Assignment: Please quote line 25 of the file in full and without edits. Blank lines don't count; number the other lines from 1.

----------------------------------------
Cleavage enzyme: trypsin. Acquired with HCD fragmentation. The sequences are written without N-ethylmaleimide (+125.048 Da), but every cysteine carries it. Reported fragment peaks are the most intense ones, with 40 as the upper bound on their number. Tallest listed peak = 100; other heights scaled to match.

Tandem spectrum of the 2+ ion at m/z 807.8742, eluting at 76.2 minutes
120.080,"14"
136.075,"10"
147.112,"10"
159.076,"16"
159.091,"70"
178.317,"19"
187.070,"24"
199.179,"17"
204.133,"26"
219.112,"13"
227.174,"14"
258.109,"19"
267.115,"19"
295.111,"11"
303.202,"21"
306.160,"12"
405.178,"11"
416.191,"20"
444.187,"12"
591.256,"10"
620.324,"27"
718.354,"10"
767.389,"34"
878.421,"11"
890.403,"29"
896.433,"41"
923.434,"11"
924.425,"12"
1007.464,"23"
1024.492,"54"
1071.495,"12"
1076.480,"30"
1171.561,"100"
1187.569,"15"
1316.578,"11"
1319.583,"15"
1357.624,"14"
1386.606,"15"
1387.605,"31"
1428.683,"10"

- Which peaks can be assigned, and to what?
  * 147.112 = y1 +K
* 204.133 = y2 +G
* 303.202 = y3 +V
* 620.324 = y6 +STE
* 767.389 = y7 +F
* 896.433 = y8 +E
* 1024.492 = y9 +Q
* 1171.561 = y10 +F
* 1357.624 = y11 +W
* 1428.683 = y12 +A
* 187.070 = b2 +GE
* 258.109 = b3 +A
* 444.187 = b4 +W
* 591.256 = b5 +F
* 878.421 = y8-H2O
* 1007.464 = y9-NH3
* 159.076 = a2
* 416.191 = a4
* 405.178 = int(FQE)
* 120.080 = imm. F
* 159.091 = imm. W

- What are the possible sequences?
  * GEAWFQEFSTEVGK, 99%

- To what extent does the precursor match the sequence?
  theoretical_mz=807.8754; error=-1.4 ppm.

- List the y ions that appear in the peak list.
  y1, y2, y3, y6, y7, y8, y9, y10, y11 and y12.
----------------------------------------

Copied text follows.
767.389,"34"